Spain needed a revolution to snap her into making more vibrant wines with a bit more polish. And there was a need for young winemakers with international experience to come and be more daring. The question is whether Spain needed to wade through those dark and blowsy waters to get to the scintillating place where we are now. I don’t think so, but I’m not absolutely sure. The Spanish wines I so love today, the ones that are fresher, farmed sustainably, more focused, and terroir-driven, are not necessarily enjoying a place at the table today because of the buzz around Spain’s viniculture in the late 90’s and early 00’s, but I suppose I have to admit the press attention didn’t hurt.
TERRY: Can we come back to some more matter-of-fact questions? One thing I wonder is, what’s your sense of how many guests actually read your list? If not in its entirety then maybe just the sections from which they’re considering ordering? Also, do your servers read it in its (wonderful) entirety?
DEBORAH: Actually I'm delighted to report that many guests read the wine list. Some find it amusing and read my sexier passages aloud, others go wide-eyed at the sheer number of entries, others hone in on a few pages and nod with furrowed brows. When wine professionals or aficionados come, they spend some time perusing and choosing. Then we end up conversing and comparing. This, of course, is thrilling, and feeds my grapey soul. (The grape popsicle was always the one I clamored for as a kid, and the grape stickers in fourth grade were my most prized).
My goal has always been to take people out of simple spaces and entice them with the invigoration of a new experience.
TERRY: I like to say that if a guest complains when looking at the wine list, “I haven’t heard of any of these wines,” the best possible answer is I know, and won’t it be fun to have a whole new pleasure this evening?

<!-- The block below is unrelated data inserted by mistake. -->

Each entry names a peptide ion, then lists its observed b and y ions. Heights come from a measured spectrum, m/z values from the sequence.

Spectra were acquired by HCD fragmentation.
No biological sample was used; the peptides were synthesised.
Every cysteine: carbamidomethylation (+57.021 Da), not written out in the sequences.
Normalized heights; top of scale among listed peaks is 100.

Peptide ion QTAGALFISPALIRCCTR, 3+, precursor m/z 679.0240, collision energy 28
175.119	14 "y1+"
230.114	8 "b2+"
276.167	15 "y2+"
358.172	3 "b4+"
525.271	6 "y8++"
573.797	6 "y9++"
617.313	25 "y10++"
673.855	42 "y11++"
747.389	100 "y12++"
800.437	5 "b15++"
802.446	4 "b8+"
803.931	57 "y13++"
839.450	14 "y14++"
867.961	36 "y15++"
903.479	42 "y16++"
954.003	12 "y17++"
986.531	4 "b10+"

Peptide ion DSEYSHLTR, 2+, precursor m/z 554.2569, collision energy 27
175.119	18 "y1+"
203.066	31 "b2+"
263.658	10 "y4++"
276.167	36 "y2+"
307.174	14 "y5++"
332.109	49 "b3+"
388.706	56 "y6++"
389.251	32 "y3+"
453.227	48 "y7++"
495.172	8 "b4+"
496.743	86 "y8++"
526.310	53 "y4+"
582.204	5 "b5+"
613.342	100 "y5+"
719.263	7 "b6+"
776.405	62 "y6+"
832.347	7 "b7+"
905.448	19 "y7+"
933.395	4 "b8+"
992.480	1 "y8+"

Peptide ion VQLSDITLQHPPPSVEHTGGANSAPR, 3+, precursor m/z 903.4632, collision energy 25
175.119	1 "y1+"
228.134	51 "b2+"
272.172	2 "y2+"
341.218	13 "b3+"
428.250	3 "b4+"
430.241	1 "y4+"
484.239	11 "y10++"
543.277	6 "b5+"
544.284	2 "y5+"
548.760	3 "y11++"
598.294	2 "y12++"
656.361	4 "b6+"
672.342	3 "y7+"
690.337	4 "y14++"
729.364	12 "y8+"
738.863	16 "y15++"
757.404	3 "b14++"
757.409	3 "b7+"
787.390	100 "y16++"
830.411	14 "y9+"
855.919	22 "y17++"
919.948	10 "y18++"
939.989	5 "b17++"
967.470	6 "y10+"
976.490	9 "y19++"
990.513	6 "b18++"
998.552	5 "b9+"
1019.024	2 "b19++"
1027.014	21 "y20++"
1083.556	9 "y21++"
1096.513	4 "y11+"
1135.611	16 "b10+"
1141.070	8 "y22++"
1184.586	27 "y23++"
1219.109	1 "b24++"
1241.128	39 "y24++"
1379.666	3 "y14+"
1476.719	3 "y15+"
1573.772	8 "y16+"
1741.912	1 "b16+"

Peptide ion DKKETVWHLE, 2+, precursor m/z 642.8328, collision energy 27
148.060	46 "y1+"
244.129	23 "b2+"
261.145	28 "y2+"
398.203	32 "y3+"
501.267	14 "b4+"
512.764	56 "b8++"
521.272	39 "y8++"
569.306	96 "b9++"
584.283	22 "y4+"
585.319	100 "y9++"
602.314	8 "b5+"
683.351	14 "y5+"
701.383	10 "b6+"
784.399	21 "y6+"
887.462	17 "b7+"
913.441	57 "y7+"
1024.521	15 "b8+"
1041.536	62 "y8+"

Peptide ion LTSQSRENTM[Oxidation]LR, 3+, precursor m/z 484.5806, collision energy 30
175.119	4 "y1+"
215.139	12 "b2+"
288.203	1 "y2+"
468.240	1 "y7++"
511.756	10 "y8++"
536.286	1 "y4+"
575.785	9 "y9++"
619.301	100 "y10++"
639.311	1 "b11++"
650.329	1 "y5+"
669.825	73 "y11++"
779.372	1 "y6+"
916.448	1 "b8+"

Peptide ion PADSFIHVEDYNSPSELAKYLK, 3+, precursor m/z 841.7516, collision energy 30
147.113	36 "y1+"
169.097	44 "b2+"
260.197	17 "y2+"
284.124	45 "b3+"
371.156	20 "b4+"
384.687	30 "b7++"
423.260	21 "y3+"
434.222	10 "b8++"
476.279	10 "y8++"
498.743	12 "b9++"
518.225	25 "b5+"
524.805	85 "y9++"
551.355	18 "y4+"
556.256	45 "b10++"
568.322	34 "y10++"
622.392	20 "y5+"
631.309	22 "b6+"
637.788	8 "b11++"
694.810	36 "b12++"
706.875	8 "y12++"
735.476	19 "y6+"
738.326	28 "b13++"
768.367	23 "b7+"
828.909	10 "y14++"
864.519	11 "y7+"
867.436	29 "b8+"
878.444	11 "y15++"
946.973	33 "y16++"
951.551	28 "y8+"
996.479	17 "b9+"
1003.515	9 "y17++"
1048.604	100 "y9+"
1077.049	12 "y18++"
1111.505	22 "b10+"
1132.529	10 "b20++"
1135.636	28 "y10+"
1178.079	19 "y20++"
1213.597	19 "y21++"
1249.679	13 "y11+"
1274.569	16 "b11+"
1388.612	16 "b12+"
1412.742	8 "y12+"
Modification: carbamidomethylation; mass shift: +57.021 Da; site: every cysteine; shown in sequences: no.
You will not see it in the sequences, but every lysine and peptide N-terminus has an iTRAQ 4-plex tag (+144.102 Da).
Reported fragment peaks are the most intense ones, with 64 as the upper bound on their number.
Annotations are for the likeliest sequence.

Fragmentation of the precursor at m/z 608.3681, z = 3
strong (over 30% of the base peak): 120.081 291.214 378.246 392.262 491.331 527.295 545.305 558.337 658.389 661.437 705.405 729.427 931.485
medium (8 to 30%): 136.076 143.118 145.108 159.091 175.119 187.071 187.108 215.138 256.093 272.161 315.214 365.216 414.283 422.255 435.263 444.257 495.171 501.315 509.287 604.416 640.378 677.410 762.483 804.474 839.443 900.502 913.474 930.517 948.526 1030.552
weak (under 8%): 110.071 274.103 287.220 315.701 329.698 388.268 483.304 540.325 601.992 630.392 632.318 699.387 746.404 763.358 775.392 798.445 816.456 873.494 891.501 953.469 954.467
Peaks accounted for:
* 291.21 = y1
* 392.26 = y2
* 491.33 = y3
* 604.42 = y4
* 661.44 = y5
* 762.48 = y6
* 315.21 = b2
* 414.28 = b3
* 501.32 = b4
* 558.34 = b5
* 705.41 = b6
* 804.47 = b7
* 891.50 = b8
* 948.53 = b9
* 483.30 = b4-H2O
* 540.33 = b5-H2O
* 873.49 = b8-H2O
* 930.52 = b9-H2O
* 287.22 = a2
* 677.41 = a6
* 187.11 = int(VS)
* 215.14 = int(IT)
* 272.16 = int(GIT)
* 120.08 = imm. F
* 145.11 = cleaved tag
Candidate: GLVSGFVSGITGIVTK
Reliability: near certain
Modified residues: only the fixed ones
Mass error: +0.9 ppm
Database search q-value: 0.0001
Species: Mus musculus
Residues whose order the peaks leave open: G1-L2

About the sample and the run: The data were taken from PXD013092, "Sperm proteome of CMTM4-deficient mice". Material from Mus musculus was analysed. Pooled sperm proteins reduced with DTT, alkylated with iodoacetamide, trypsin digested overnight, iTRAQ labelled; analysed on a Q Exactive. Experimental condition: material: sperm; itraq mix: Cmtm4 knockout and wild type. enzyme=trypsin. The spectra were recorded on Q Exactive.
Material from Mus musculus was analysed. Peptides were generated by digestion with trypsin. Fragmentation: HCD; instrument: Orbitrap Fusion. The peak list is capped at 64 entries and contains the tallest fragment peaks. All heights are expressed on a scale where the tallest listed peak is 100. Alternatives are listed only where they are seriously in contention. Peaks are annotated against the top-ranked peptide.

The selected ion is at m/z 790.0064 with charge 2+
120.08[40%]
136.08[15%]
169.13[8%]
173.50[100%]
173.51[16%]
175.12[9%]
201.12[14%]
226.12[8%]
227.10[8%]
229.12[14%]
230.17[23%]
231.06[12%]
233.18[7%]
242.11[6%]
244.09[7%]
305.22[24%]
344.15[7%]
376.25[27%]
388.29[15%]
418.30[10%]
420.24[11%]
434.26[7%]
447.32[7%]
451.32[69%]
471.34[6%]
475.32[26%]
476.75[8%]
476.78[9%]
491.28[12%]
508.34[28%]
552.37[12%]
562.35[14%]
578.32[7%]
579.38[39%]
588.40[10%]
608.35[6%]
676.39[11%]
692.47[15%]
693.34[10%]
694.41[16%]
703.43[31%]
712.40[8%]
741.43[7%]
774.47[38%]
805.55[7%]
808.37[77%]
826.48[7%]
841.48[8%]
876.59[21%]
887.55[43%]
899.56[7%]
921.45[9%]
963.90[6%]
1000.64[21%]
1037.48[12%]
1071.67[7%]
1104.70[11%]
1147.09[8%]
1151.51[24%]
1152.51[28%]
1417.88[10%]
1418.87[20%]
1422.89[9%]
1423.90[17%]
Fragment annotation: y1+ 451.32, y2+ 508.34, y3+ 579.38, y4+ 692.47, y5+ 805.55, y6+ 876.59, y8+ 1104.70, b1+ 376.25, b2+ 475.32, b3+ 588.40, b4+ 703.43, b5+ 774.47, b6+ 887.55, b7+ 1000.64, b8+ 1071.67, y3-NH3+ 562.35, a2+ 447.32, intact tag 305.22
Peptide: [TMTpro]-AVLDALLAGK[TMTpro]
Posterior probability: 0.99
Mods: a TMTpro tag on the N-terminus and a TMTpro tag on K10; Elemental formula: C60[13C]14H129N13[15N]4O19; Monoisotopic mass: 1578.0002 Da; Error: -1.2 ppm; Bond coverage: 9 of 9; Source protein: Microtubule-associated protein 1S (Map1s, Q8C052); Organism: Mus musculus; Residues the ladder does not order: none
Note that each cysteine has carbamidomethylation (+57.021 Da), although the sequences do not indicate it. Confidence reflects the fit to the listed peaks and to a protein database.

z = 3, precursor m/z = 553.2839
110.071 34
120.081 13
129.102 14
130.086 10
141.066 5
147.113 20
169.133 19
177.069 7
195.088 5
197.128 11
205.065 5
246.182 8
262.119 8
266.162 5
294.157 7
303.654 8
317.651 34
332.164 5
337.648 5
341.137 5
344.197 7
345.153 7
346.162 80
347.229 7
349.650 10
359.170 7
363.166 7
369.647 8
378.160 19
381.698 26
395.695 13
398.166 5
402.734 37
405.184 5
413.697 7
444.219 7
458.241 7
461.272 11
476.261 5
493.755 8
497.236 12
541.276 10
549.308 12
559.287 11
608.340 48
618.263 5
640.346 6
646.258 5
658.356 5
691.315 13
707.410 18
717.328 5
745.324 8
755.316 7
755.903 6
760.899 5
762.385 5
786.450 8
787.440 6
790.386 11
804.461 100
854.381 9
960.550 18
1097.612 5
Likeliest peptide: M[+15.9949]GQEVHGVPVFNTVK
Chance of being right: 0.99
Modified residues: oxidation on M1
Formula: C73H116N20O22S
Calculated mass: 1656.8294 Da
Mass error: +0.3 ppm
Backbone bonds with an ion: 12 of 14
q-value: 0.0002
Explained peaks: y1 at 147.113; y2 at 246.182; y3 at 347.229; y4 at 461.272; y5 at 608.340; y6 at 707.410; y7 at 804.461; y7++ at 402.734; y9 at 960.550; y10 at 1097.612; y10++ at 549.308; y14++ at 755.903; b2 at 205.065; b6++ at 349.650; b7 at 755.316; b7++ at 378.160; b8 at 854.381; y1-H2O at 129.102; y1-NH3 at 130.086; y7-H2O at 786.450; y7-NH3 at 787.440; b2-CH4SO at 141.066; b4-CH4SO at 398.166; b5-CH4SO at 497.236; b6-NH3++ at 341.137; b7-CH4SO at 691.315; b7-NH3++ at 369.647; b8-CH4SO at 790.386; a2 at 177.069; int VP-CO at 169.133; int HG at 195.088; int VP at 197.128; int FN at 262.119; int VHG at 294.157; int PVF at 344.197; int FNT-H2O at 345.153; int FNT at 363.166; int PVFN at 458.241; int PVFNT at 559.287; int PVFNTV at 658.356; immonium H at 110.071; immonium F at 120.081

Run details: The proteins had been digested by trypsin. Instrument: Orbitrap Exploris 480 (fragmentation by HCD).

DEBORAH: One of my mottos, and I have many, is "It's a great day when you get to try something new!” I’ve brought my servers into this mindset, so, yes, my staff ends up reading most of the list. We all share the frustration when we see the ruts people dig themselves into. Guests too often ask for what’s familiar instead of having an adventure. Servers use the wine list as a reference when they’re fixing to sell something good, pre-shift. I try to inspire them with little prods, saying things like, "Choose two wines you are excited about, an inexpensive one and a pricier one, and then aim to sell them tonight." The challenge gets them excited and competitive. Also, they taste dozens of bottles monthly, and love sharing their findings with our guests. The fact that they can recommend first hand, makes me proud and happy.
TERRY: Would you say that the way you present your list increases wine sales? Or decreases them, or it doesn’t matter because you’d be driven to do it that way regardless?